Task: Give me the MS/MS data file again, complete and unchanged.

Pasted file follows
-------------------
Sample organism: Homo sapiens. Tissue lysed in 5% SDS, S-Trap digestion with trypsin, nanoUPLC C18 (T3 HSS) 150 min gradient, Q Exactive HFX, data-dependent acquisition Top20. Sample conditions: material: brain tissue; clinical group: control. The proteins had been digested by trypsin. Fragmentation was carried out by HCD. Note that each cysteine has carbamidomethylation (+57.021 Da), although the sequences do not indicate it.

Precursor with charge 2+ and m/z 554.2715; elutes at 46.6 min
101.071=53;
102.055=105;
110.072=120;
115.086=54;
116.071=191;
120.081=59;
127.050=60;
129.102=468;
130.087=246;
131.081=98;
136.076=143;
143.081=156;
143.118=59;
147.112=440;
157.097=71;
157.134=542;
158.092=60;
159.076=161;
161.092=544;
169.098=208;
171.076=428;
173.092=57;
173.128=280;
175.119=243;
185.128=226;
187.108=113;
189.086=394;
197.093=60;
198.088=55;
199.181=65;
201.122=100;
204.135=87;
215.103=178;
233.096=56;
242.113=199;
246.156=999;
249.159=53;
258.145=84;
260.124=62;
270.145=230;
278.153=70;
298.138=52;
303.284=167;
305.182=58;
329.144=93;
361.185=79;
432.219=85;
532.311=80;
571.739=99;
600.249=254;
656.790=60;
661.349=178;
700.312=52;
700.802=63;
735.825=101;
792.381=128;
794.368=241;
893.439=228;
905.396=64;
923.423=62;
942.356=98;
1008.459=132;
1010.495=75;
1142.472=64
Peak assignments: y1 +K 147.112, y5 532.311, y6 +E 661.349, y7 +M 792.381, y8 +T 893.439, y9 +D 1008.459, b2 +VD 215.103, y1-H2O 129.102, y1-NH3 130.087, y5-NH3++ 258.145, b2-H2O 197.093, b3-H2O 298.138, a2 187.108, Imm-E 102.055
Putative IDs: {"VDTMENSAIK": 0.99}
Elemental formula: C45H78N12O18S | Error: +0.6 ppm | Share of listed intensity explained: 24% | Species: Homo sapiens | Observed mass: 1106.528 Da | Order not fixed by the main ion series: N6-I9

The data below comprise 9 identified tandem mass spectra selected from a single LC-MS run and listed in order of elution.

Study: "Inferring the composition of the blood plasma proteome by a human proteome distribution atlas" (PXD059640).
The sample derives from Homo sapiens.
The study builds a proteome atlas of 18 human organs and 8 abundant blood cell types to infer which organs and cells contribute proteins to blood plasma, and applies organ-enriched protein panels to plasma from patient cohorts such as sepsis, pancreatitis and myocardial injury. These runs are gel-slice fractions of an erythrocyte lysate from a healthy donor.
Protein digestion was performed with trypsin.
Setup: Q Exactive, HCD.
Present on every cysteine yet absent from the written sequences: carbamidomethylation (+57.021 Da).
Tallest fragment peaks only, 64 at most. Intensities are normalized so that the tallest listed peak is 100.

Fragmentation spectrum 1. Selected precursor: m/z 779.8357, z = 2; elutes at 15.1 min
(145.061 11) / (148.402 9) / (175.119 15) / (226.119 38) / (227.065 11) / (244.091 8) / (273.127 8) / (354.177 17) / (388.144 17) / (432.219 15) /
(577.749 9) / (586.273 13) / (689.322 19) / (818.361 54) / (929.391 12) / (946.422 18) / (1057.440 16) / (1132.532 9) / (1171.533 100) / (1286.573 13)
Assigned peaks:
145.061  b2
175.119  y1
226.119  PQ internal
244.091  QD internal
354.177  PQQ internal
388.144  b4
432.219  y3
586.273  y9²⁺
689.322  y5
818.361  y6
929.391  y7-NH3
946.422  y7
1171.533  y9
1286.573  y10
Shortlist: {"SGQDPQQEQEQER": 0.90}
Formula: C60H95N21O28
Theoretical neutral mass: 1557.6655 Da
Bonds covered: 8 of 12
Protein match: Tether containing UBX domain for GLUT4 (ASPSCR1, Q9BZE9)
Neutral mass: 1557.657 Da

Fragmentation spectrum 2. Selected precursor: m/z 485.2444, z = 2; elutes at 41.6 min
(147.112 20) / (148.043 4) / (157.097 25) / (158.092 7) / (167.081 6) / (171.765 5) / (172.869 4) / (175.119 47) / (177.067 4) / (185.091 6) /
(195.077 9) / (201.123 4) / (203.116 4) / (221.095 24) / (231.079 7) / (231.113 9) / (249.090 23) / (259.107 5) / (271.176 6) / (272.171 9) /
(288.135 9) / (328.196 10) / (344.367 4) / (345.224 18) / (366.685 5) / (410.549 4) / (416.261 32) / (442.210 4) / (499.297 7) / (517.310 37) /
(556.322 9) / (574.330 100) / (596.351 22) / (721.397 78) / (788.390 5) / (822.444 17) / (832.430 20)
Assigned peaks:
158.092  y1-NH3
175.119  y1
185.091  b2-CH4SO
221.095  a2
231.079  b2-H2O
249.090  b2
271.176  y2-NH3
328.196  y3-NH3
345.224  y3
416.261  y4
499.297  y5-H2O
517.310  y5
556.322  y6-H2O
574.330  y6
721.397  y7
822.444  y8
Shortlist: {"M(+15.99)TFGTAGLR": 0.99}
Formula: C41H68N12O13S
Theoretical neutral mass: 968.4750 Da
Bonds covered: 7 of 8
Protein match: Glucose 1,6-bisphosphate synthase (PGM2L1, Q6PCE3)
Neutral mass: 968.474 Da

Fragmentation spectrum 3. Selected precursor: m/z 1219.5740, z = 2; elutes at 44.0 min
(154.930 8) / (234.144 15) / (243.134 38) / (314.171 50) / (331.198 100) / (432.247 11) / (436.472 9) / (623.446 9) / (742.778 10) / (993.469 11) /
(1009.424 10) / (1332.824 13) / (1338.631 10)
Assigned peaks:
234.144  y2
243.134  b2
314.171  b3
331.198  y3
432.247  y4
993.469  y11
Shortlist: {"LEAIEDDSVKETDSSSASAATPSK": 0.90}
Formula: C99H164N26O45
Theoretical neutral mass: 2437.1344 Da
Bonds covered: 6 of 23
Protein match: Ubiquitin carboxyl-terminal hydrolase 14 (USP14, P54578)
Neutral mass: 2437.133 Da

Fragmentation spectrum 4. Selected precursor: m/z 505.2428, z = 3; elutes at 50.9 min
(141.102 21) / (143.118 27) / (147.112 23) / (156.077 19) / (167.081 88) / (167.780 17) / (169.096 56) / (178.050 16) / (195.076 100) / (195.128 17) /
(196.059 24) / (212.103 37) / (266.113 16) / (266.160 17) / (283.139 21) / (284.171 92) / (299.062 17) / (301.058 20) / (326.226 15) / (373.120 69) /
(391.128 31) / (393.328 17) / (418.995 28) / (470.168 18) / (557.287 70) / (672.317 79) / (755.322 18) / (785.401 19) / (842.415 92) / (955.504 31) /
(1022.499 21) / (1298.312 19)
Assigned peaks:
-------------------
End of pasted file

Sample organism: Homo sapiens. Tissue lysed in 5% SDS, S-Trap digestion with trypsin, nanoUPLC C18 (T3 HSS) 150 min gradient, Q Exactive HFX, data-dependent acquisition Top20. Sample conditions: material: brain tissue; clinical group: control. The proteins had been digested by trypsin. Fragmentation was carried out by HCD. Note that each cysteine has carbamidomethylation (+57.021 Da), although the sequences do not indicate it.

Precursor with charge 2+ and m/z 554.2715; elutes at 46.6 min
101.071=53;
102.055=105;
110.072=120;
115.086=54;
116.071=191;
120.081=59;
127.050=60;
129.102=468;
130.087=246;
131.081=98;
136.076=143;
143.081=156;
143.118=59;
147.112=440;
157.097=71;
157.134=542;
158.092=60;
159.076=161;
161.092=544;
169.098=208;
171.076=428;
173.092=57;
173.128=280;
175.119=243;
185.128=226;
187.108=113;
189.086=394;
197.093=60;
198.088=55;
199.181=65;
201.122=100;
204.135=87;
215.103=178;
233.096=56;
242.113=199;
246.156=999;
249.159=53;
258.145=84;
260.124=62;
270.145=230;
278.153=70;
298.138=52;
303.284=167;
305.182=58;
329.144=93;
361.185=79;
432.219=85;
532.311=80;
571.739=99;
600.249=254;
656.790=60;
661.349=178;
700.312=52;
700.802=63;
735.825=101;
792.381=128;
794.368=241;
893.439=228;
905.396=64;
923.423=62;
942.356=98;
1008.459=132;
1010.495=75;
1142.472=64
Peak assignments: y1 +K 147.112, y5 532.311, y6 +E 661.349, y7 +M 792.381, y8 +T 893.439, y9 +D 1008.459, b2 +VD 215.103, y1-H2O 129.102, y1-NH3 130.087, y5-NH3++ 258.145, b2-H2O 197.093, b3-H2O 298.138, a2 187.108, Imm-E 102.055
Putative IDs: {"VDTMENSAIK": 0.99}
Elemental formula: C45H78N12O18S | Error: +0.6 ppm | Share of listed intensity explained: 24% | Species: Homo sapiens | Observed mass: 1106.528 Da | Order not fixed by the main ion series: N6-I9

The data below comprise 9 identified tandem mass spectra selected from a single LC-MS run and listed in order of elution.

Study: "Inferring the composition of the blood plasma proteome by a human proteome distribution atlas" (PXD059640).
The sample derives from Homo sapiens.
The study builds a proteome atlas of 18 human organs and 8 abundant blood cell types to infer which organs and cells contribute proteins to blood plasma, and applies organ-enriched protein panels to plasma from patient cohorts such as sepsis, pancreatitis and myocardial injury. These runs are gel-slice fractions of an erythrocyte lysate from a healthy donor.
Protein digestion was performed with trypsin.
Setup: Q Exactive, HCD.
Present on every cysteine yet absent from the written sequences: carbamidomethylation (+57.021 Da).
Tallest fragment peaks only, 64 at most. Intensities are normalized so that the tallest listed peak is 100.

Fragmentation spectrum 1. Selected precursor: m/z 779.8357, z = 2; elutes at 15.1 min
(145.061 11) / (148.402 9) / (175.119 15) / (226.119 38) / (227.065 11) / (244.091 8) / (273.127 8) / (354.177 17) / (388.144 17) / (432.219 15) /
(577.749 9) / (586.273 13) / (689.322 19) / (818.361 54) / (929.391 12) / (946.422 18) / (1057.440 16) / (1132.532 9) / (1171.533 100) / (1286.573 13)
Assigned peaks:
145.061  b2
175.119  y1
226.119  PQ internal
244.091  QD internal
354.177  PQQ internal
388.144  b4
432.219  y3
586.273  y9²⁺
689.322  y5
818.361  y6
929.391  y7-NH3
946.422  y7
1171.533  y9
1286.573  y10
Shortlist: {"SGQDPQQEQEQER": 0.90}
Formula: C60H95N21O28
Theoretical neutral mass: 1557.6655 Da
Bonds covered: 8 of 12
Protein match: Tether containing UBX domain for GLUT4 (ASPSCR1, Q9BZE9)
Neutral mass: 1557.657 Da

Fragmentation spectrum 2. Selected precursor: m/z 485.2444, z = 2; elutes at 41.6 min
(147.112 20) / (148.043 4) / (157.097 25) / (158.092 7) / (167.081 6) / (171.765 5) / (172.869 4) / (175.119 47) / (177.067 4) / (185.091 6) /
(195.077 9) / (201.123 4) / (203.116 4) / (221.095 24) / (231.079 7) / (231.113 9) / (249.090 23) / (259.107 5) / (271.176 6) / (272.171 9) /
(288.135 9) / (328.196 10) / (344.367 4) / (345.224 18) / (366.685 5) / (410.549 4) / (416.261 32) / (442.210 4) / (499.297 7) / (517.310 37) /
(556.322 9) / (574.330 100) / (596.351 22) / (721.397 78) / (788.390 5) / (822.444 17) / (832.430 20)
Assigned peaks:
158.092  y1-NH3
175.119  y1
185.091  b2-CH4SO
221.095  a2
231.079  b2-H2O
249.090  b2
271.176  y2-NH3
328.196  y3-NH3
345.224  y3
416.261  y4
499.297  y5-H2O
517.310  y5
556.322  y6-H2O
574.330  y6
721.397  y7
822.444  y8
Shortlist: {"M(+15.99)TFGTAGLR": 0.99}
Formula: C41H68N12O13S
Theoretical neutral mass: 968.4750 Da
Bonds covered: 7 of 8
Protein match: Glucose 1,6-bisphosphate synthase (PGM2L1, Q6PCE3)
Neutral mass: 968.474 Da

Fragmentation spectrum 3. Selected precursor: m/z 1219.5740, z = 2; elutes at 44.0 min
(154.930 8) / (234.144 15) / (243.134 38) / (314.171 50) / (331.198 100) / (432.247 11) / (436.472 9) / (623.446 9) / (742.778 10) / (993.469 11) /
(1009.424 10) / (1332.824 13) / (1338.631 10)
Assigned peaks:
234.144  y2
243.134  b2
314.171  b3
331.198  y3
432.247  y4
993.469  y11
Shortlist: {"LEAIEDDSVKETDSSSASAATPSK": 0.90}
Formula: C99H164N26O45
Theoretical neutral mass: 2437.1344 Da
Bonds covered: 6 of 23
Protein match: Ubiquitin carboxyl-terminal hydrolase 14 (USP14, P54578)
Neutral mass: 2437.133 Da

Fragmentation spectrum 4. Selected precursor: m/z 505.2428, z = 3; elutes at 50.9 min
(141.102 21) / (143.118 27) / (147.112 23) / (156.077 19) / (167.081 88) / (167.780 17) / (169.096 56) / (178.050 16) / (195.076 100) / (195.128 17) /
(196.059 24) / (212.103 37) / (266.113 16) / (266.160 17) / (283.139 21) / (284.171 92) / (299.062 17) / (301.058 20) / (326.226 15) / (373.120 69) /
(391.128 31) / (393.328 17) / (418.995 28) / (470.168 18) / (557.287 70) / (672.317 79) / (755.322 18) / (785.401 19) / (842.415 92) / (955.504 31) /
(1022.499 21) / (1298.312 19)
Assigned peaks: